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10 Strange Facts About Pain, Explained
When you stub your toe or bang your thigh into the edge of your dining room table, you know exactly why you're aching. But sometimes pain is more mysterious: Why do you get weekly headaches, yet your husband rarely has one? Why do some people claim to have a high pain threshold, while others wince at the slightest touch? And what's the deal with pain that has no known cause or that never seems to go away?
Right now there are more questions than answers, but science is starting to catch up. Imaging studies are exposing more about the brain and how it processes pain than ever before, says Jeff Livovich, MD, an anesthesiologist and a medical director and pain expert with Aetna health insurance. Along the way, scientists have amassed some pretty interesting facts about what causes pain and how to make it go away. Read on for 10 of the most surprising findings. (Want to work out more but don't have the time? Then try , the new workout program that only takes 10 minutes a day.)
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When you sprain your ankle, nerve fibers send a signal to your brain, which recognizes the sensation as pain, explains Josie Znidarsic, DO, a physician in the Cleveland Clinic's Center for Integrative Medicine. But when something that would otherwise be painful—let's say, surgery—happens in the brain itself, it's a different story: Nerve fibers in the brain might send out the same types of signals as for a sore ankle, but there's nowhere for them to go to be processed. That's why, creepily, patients are often awake during brain surgery (and not in agony); surgeons can actively stimulate brain areas to make sure the procedure is going as planned without fear of hurting them, says Livovich.
Your best friend described natural childbirth as "just a little pressure," but you were crying for an epidural. What gives? Everyone perceives pain differently, and a multitude of factors play a role. Those include structural and chemical changes in your brain, inflammation levels in your body, and beliefs about pain from previous experiences that color how you react emotionally. "Some people, you can put a drill to their tibia, and they'll calmly say, 'Hey, can you take that out, please?' while others will be so sensitive to a small needle to the skin," says Kenneth K. Hansraj, MD, chief of spine surgery at New York Spine Surgery and Rehabilitation Medicine.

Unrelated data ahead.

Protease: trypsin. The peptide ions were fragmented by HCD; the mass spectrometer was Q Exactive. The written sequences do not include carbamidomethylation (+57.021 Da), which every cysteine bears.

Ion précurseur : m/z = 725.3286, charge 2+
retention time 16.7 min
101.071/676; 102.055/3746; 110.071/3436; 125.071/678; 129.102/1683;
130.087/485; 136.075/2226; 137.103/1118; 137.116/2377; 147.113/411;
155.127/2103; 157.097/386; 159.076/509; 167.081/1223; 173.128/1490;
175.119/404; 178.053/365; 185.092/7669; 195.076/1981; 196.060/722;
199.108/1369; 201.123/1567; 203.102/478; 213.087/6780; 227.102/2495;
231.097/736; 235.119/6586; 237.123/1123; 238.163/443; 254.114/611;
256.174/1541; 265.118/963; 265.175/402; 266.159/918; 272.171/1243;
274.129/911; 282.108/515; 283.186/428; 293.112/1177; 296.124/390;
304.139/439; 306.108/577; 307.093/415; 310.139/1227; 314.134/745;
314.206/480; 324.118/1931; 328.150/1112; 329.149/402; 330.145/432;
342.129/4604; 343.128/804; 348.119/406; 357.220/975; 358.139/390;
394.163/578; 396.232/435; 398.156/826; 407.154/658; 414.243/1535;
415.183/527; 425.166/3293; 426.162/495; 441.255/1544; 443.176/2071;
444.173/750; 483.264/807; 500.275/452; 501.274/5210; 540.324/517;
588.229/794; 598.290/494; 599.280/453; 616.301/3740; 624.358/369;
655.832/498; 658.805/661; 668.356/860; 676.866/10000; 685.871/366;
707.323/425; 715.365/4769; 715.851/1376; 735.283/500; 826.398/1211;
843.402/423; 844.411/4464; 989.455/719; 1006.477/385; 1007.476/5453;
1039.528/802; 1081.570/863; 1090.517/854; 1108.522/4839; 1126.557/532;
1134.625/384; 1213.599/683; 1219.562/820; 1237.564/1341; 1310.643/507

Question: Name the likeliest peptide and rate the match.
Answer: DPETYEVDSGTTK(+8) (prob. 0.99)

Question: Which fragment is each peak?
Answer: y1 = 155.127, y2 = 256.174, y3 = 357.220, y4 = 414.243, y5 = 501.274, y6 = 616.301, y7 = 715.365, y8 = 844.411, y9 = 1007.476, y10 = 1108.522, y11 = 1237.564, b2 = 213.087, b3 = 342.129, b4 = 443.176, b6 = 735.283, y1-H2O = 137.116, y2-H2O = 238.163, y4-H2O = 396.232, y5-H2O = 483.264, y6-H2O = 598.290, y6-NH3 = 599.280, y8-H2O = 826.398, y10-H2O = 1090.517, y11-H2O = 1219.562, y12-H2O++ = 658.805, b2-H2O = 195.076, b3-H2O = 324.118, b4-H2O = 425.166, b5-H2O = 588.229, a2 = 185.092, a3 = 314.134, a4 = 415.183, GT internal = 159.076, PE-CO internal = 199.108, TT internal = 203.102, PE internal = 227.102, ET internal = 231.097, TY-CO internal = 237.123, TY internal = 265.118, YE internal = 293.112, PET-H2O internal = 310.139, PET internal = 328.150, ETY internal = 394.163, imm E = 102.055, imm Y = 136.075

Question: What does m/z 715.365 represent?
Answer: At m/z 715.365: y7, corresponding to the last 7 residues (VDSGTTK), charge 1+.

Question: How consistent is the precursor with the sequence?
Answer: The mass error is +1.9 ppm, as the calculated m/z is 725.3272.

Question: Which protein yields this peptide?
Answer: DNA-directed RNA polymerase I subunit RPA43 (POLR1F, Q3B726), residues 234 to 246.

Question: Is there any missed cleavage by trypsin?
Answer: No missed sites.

It might sound a little woo-woo, but more and more evidence shows that meditation and cognitive behavioral therapy, which address underlying thoughts and beliefs, can help mitigate your pain. "Cognitive behavioral therapy gives you tools to frame pain in a different way to empower you to work to change your behavior," Livovich says. He notes that many people with chronic pain have firm beliefs that may be holding them back from getting better. For example, you might think you're doomed to break a bone if you exercise, when in reality more activity is exactly what you need to get stronger. Therapy could provide the reality check that helps you move forward.
The brain has trouble processing more than one sensation at a time. That's why when you have a mosquito bite and numb it with ice, you suddenly register the sensation of "cold" instead of "itchy." Along the same lines, focusing on a different stimulus can distract you from the sensation of pain. It's why Znidarsic teaches patients acupressure, she says, as well as why many of us instinctively start rubbing an area that hurts or try to "shake out" the pain. "We naturally try to override the sensation," she says.
Are women more prone to pain, or are they simply more likely to complain about it? No one knows for sure. Doctors definitely see more women who describe being in pain, but biologically speaking, research hasn't pinpointed much difference between the sexes when it comes to processing pain in the brain (although those pesky hormonal changes likely play a role). It's possible that traditional gender roles shape some men to believe they shouldn't talk about or seek care for their pain; meanwhile, higher rates of depression and anxiety in women may be in turn be linked to higher reported levels of pain.
It's so rare, in fact, that only about 20 cases have ever been reported. People with congenital insensitivity to pain, which is caused by specific gene mutations, might be able to tell the difference between hot and cold—but they won't feel any pain if they burn their hand on the stove.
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